That's okay, though: the plan was never for Owens to be in Boston's rotation right now. As said, he's 22, and he doesn't even have to be placed on the 40-man roster to protect him from the Rule 5 draft until after this season, so he has time to work things through and combine his typical, hard-to-hit results with the lower walks he flashed once he figured things out at the previous stops along the way. Owens is still looking like a mid-rotation starter, and that's what matters.

1A. Jackie Bradley Jr., 40th overall

Bradley was the first of this first-round foursome to reach the majors, but at this stage he looks like he'll be the last of them to secure a spot for good. Over 170 games dating back to 2013, Bradley is batting just .192/.266/.273 for Boston. His defense is incredible, to the point where he might be the top defensive center fielder in the entire game -- at the least, you could argue the point without everyone disagreeing with you -- but the bat is just not where it needs to be. At this stage, Bradley looks like a permanent bench player in Boston barring injury to one of the regulars, or like a minor-league outfielder waiting for someone else to trade for him and give him a shot.

He's still young, and there are reasons to believe a little more aggression in his approach would go a long way, but he needs a chance to prove that he's still valuable, and he might not get it with the Sox. Depending on what Boston gets back, that might not be such a bad thing, either.

The Rest

2. Williams Jerez, 81st overall

Jerez was drafted as an outfielder out of high school, but batted just .221/.254/.275 over three seasons. He's still in the Sox organization, but now he's a pitcher: he spent 2014 in Rookie and short-season leagues, and has made his full-season debut as a reliever for Low-A Greenville. This might just be his calling: the 22-year-old southpaw has struck out 37 batters in 33-1/3 innings and has a 2.16 ERA thanks to a lack of walks and homers. He'll need time to figure out a complement to his fastball, which is still inconsistent in terms of velocity, but for a first real effort, this is an impressive career renaissance.

4. Noe Ramirez, 142nd overall

Ramirez might be a big-league reliever, but it all comes down to whether he can keep his command in check. Ramirez has gone entire seasons without allowing homers -- no, seriously the last home run he allowed came in 2013 -- by keeping the ball down in the zone consistently, but he has his moments where that command vanishes and he leaves his average stuff tantalizingly up.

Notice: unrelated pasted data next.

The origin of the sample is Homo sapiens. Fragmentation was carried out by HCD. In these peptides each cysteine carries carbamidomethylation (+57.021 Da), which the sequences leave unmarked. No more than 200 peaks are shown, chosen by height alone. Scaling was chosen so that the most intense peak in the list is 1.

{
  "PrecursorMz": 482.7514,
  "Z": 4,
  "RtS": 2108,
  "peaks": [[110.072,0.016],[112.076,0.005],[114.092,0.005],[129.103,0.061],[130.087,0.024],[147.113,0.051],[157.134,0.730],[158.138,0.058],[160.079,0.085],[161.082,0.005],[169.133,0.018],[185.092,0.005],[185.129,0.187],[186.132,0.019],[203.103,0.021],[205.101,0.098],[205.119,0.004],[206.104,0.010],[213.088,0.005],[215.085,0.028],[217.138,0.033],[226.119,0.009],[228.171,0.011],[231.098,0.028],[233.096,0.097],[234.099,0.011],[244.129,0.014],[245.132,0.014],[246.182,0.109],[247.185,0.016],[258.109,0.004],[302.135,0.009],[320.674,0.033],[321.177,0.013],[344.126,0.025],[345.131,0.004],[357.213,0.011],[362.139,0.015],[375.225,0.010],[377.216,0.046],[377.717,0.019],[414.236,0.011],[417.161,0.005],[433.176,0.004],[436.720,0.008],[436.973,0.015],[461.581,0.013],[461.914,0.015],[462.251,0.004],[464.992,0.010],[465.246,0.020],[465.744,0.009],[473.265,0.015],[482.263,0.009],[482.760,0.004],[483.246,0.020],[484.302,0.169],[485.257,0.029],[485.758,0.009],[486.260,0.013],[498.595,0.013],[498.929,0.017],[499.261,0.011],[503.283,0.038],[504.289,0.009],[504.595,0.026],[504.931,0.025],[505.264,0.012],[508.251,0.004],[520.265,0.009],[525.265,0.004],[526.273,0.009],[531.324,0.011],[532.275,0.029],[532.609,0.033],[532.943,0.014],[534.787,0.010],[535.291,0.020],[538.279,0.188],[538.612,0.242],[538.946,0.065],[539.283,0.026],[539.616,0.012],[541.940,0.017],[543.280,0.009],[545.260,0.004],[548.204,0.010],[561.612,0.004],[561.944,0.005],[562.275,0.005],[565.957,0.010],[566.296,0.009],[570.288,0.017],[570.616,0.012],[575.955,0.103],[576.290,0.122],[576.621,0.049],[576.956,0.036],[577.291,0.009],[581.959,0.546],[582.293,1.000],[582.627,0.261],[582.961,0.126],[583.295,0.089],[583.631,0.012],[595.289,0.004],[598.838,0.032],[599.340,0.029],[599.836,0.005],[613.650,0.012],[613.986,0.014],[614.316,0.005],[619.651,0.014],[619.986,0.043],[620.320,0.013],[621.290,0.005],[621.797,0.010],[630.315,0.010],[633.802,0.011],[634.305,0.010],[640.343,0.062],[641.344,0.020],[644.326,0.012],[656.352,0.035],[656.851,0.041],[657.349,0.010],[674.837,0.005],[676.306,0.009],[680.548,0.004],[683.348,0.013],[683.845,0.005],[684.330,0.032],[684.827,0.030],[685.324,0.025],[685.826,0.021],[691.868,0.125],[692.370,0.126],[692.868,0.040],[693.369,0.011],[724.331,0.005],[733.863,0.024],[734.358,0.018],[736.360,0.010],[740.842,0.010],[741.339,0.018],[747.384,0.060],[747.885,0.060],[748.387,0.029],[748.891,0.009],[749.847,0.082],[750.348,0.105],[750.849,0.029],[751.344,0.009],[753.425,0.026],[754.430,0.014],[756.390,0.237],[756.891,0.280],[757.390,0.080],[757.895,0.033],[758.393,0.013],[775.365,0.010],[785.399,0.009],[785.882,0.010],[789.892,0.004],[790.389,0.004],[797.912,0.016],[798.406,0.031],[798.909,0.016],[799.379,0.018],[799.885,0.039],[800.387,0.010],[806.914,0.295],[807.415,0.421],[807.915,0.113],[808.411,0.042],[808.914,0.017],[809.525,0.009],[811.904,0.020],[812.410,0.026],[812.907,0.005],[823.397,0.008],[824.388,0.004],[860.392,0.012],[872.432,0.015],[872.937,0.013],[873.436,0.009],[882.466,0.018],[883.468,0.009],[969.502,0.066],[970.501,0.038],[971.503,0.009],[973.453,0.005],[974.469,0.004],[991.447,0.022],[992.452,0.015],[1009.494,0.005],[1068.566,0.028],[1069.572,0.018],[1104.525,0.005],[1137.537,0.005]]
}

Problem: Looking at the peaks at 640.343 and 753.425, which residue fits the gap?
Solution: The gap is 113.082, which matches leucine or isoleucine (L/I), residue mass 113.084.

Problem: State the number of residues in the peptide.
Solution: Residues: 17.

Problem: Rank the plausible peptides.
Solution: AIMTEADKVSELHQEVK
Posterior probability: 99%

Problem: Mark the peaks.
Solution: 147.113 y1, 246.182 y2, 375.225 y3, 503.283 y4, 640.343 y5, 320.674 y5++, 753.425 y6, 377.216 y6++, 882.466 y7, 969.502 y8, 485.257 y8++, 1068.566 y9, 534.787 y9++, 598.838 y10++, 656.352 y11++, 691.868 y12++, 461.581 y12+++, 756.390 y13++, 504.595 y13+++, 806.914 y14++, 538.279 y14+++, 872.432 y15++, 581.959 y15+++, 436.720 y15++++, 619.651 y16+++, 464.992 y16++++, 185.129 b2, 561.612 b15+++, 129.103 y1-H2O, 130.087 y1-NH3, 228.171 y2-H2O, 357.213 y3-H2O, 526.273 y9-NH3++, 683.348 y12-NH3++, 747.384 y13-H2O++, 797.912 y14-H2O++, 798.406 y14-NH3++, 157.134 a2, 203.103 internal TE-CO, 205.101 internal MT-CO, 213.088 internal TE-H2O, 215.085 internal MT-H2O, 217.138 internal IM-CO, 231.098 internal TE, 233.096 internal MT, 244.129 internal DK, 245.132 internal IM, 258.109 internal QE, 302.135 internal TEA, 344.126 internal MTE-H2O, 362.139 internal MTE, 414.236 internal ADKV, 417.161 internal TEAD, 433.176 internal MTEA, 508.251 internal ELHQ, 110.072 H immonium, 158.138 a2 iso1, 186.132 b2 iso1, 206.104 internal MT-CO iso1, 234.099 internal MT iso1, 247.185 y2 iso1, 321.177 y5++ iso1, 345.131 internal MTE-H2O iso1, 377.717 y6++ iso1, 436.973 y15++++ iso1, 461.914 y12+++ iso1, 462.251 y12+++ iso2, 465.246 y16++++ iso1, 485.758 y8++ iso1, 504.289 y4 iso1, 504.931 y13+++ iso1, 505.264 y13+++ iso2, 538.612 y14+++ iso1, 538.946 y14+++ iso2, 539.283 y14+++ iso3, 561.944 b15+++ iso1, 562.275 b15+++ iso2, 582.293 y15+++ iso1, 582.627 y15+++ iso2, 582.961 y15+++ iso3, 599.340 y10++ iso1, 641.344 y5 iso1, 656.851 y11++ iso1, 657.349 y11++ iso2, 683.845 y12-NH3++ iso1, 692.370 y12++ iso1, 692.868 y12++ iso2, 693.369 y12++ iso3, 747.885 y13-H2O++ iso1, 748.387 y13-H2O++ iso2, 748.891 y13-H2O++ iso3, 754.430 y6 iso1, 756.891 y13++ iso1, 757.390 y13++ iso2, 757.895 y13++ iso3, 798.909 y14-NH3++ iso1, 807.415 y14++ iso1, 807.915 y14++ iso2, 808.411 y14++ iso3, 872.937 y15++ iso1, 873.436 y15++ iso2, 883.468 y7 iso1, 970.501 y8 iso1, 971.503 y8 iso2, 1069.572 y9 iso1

5. Mookie Betts, 172nd overall

Boston's starting center fielder of 2015 and the future, Betts shot up through the system after arriving seemingly out of nowhere in May of 2013. He has a 110 OPS+ in the majors over 96 games, is playing a far better center than someone who didn't even play the outfield until this time last year should, and while there remains work to be done, he's still all of 22 years old. Not bad for a fifth-round selection.

9. Travis Shaw, 292nd overall

Shaw is the fifth of the five major-league players this draft has produced for the Red Sox. While he was only there briefly for a one-game cameo during a David Ortiz suspension, getting to the majors is no small feat. Shaw might not get there again, not unless he can find the proper balance between patience and aggression against Triple-A pitching, but he's a ninth-round pick who made it to the majors at all. There's something enjoyable about that, for him and for us, even if he never becomes anything more.

★★★

Five of Boston's draft picks have reached the majors already, with at least one more -- Henry Owens -- still to come. Noe Ramirez very well might end up in a big-league bullpen, and while Williams Jerez is a ways off from being able to claim the same, his second career as a pitcher is going a whole lot better than what it looked like the Sox would initially get out of their second rounder. This draft produced some key pieces who could head up the core of the next great Red Sox team, as well as some secondary players who might assist either in Boston or by helping to acquire someone who can. We're still not so far removed from 2011 that this has all happened already, but it's close enough to feel real nonetheless.